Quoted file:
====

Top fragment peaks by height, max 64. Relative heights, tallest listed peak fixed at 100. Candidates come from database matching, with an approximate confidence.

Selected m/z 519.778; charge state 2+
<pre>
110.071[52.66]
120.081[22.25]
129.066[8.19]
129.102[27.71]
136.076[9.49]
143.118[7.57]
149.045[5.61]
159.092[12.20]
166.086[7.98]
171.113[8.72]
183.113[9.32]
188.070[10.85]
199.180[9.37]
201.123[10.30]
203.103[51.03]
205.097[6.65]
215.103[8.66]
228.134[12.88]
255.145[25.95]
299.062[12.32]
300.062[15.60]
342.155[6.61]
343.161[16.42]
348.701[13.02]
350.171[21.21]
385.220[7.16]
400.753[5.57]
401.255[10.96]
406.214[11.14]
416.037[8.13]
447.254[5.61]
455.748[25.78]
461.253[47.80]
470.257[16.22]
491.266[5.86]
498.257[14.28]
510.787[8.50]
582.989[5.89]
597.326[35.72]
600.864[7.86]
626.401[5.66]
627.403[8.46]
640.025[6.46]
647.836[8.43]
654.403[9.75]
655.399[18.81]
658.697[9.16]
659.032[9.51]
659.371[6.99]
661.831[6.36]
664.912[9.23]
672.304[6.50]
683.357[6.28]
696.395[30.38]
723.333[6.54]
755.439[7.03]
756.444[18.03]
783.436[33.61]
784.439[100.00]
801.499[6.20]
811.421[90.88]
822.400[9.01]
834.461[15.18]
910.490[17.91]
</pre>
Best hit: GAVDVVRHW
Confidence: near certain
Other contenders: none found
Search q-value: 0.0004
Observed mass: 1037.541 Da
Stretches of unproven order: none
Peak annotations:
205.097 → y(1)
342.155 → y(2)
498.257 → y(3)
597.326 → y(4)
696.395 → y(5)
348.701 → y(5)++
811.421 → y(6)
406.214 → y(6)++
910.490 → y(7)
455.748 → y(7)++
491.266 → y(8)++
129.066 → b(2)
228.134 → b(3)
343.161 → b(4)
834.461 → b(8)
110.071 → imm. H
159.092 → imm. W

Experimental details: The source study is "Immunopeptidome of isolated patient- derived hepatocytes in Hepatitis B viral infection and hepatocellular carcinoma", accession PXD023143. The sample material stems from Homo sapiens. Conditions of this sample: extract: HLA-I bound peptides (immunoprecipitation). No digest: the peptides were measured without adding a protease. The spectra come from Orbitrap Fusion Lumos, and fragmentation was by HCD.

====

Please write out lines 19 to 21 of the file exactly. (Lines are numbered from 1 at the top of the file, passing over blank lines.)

205.097[6.65]
215.103[8.66]
228.134[12.88]